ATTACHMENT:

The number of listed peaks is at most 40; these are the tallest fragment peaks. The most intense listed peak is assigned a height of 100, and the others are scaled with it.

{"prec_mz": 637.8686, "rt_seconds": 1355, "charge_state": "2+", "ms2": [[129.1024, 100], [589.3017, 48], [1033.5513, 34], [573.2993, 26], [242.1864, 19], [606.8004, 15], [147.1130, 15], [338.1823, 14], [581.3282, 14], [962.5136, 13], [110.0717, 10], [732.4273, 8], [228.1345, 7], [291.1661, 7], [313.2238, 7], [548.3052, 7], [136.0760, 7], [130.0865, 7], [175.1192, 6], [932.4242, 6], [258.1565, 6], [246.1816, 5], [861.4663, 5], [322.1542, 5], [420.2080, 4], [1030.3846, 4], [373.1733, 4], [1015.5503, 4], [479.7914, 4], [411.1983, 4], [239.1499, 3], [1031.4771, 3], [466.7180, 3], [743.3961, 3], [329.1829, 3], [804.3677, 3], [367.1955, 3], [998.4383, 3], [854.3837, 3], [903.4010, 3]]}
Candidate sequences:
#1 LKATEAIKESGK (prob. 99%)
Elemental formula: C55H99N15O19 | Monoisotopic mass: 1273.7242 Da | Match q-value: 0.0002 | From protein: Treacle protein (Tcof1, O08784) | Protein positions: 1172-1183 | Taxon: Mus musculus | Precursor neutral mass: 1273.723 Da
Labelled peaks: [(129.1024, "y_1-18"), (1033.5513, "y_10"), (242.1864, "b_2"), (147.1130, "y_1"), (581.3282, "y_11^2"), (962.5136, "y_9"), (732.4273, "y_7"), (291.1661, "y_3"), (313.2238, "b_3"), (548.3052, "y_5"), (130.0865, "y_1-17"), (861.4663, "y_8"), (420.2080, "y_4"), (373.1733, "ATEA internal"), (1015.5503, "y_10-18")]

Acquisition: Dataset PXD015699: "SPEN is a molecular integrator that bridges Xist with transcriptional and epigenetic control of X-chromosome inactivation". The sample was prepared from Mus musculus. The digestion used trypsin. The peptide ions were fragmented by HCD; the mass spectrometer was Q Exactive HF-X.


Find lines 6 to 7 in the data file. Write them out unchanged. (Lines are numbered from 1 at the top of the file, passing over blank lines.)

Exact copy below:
Labelled peaks: [(129.1024, "y_1-18"), (1033.5513, "y_10"), (242.1864, "b_2"), (147.1130, "y_1"), (581.3282, "y_11^2"), (962.5136, "y_9"), (732.4273, "y_7"), (291.1661, "y_3"), (313.2238, "b_3"), (548.3052, "y_5"), (130.0865, "y_1-17"), (861.4663, "y_8"), (420.2080, "y_4"), (373.1733, "ATEA internal"), (1015.5503, "y_10-18")]

Acquisition: Dataset PXD015699: "SPEN is a molecular integrator that bridges Xist with transcriptional and epigenetic control of X-chromosome inactivation". The sample was prepared from Mus musculus. The digestion used trypsin. The peptide ions were fragmented by HCD; the mass spectrometer was Q Exactive HF-X.